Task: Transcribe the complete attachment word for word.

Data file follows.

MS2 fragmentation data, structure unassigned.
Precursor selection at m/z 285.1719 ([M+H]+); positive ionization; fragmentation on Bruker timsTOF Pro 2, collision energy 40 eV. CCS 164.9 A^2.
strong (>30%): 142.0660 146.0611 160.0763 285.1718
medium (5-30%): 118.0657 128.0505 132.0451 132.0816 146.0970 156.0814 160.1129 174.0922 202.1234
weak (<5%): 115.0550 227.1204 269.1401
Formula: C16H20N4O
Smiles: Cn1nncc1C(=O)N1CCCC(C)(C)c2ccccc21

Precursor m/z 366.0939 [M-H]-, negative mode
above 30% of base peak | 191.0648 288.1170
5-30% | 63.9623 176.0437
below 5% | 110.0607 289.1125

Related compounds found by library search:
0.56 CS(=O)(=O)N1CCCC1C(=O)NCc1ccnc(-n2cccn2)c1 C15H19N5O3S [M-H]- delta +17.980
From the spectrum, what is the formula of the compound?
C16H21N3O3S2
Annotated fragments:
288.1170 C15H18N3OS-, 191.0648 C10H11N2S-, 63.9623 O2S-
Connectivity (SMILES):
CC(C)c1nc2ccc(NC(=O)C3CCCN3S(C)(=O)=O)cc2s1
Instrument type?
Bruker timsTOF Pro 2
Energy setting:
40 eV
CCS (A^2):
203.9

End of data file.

MS2 fragmentation data, structure unassigned.
Precursor selection at m/z 285.1719 ([M+H]+); positive ionization; fragmentation on Bruker timsTOF Pro 2, collision energy 40 eV. CCS 164.9 A^2.
strong (>30%): 142.0660 146.0611 160.0763 285.1718
medium (5-30%): 118.0657 128.0505 132.0451 132.0816 146.0970 156.0814 160.1129 174.0922 202.1234
weak (<5%): 115.0550 227.1204 269.1401
Formula: C16H20N4O
Smiles: Cn1nncc1C(=O)N1CCCC(C)(C)c2ccccc21

Precursor m/z 366.0939 [M-H]-, negative mode
above 30% of base peak | 191.0648 288.1170
5-30% | 63.9623 176.0437
below 5% | 110.0607 289.1125

Related compounds found by library search:
0.56 CS(=O)(=O)N1CCCC1C(=O)NCc1ccnc(-n2cccn2)c1 C15H19N5O3S [M-H]- delta +17.980
From the spectrum, what is the formula of the compound?
C16H21N3O3S2
Annotated fragments:
288.1170 C15H18N3OS-, 191.0648 C10H11N2S-, 63.9623 O2S-
Connectivity (SMILES):
CC(C)c1nc2ccc(NC(=O)C3CCCN3S(C)(=O)=O)cc2s1
Instrument type?
Bruker timsTOF Pro 2
Energy setting:
40 eV
CCS (A^2):
203.9